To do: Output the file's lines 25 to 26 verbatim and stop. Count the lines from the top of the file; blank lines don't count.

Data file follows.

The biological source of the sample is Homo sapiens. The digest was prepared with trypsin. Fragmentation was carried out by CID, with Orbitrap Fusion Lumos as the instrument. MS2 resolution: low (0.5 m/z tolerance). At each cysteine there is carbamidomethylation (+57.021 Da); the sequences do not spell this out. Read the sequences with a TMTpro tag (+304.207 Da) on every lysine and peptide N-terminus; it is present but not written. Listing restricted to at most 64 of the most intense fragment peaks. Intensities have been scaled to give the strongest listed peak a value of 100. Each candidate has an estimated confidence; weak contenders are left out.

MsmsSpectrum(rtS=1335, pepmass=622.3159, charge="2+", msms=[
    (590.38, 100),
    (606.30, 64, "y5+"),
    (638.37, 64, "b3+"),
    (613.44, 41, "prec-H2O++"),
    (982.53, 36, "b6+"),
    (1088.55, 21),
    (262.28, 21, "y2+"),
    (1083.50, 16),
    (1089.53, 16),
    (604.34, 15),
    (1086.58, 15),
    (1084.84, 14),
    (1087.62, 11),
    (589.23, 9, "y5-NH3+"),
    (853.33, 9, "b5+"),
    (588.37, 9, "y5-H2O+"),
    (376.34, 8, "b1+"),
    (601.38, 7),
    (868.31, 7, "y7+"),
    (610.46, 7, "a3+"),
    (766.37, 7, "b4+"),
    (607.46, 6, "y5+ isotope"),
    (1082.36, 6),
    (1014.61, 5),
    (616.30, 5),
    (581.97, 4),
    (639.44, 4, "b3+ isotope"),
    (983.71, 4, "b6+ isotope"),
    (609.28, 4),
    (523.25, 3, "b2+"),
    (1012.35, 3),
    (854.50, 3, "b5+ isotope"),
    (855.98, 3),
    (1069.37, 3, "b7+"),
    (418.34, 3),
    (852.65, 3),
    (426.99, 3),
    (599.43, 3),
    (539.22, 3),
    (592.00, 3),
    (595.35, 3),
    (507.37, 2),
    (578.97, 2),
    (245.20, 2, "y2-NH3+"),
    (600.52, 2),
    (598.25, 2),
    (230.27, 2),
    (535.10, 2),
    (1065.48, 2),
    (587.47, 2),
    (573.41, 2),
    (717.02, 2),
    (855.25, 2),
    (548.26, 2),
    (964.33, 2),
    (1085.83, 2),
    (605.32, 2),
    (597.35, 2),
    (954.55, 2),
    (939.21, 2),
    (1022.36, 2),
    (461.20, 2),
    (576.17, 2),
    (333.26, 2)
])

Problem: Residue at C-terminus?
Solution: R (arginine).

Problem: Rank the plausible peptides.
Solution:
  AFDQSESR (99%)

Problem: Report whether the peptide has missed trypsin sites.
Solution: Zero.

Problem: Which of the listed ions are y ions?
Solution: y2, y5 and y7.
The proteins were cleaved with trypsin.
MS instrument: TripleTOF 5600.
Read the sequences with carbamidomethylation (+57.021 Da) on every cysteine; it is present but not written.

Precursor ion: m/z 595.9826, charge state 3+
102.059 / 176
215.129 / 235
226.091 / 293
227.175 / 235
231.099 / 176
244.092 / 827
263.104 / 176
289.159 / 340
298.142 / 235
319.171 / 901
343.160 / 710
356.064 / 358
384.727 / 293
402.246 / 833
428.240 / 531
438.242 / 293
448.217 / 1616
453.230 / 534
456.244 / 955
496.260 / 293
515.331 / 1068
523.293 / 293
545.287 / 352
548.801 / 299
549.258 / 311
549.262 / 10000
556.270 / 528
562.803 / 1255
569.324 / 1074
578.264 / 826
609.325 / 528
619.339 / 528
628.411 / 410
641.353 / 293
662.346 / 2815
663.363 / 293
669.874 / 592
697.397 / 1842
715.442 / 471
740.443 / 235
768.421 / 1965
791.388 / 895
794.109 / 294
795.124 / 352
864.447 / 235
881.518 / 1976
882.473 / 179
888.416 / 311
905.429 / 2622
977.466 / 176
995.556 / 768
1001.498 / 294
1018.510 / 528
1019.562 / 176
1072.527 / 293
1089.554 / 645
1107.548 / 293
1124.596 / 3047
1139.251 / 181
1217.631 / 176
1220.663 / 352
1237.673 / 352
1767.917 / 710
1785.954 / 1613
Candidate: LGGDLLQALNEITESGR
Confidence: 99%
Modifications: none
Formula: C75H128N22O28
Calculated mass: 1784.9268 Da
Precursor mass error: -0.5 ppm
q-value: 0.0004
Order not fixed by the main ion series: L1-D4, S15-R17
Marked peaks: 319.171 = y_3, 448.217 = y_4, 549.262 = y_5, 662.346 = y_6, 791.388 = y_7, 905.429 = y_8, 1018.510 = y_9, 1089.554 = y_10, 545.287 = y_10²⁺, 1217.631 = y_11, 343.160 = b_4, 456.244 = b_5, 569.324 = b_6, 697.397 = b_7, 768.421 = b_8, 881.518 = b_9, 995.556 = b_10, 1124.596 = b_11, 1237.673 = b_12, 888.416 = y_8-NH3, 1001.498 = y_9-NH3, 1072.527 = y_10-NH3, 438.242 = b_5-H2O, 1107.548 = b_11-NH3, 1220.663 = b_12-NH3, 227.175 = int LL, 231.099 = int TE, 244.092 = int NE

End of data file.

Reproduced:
    (1082.36, 6),
    (1014.61, 5),